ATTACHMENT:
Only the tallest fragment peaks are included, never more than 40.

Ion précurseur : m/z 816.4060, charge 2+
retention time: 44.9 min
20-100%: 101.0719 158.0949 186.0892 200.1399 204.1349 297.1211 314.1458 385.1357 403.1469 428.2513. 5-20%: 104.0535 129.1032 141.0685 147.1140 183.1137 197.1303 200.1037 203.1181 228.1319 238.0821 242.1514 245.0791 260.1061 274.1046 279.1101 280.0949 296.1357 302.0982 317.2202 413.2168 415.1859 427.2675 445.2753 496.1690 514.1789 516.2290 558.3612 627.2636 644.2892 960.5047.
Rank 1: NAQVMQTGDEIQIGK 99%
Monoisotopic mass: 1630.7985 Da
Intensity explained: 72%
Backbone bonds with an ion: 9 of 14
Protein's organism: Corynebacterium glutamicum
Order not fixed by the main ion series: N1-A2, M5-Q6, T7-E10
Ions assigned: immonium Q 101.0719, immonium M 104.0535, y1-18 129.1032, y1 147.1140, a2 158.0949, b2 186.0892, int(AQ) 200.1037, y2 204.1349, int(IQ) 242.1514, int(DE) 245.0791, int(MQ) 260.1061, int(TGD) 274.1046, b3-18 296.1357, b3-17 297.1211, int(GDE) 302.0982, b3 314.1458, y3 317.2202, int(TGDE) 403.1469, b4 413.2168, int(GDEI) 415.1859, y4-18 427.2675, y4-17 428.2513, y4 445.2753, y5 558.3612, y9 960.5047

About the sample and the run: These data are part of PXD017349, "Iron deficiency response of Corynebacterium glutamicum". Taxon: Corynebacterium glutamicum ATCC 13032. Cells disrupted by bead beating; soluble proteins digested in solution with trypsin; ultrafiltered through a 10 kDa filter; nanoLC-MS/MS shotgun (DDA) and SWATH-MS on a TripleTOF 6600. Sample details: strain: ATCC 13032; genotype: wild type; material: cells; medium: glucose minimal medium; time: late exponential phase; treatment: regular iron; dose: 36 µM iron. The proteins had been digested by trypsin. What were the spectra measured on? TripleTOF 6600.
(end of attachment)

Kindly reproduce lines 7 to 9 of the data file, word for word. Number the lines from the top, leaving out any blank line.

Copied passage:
Intensity explained: 72%
Backbone bonds with an ion: 9 of 14
Protein's organism: Corynebacterium glutamicum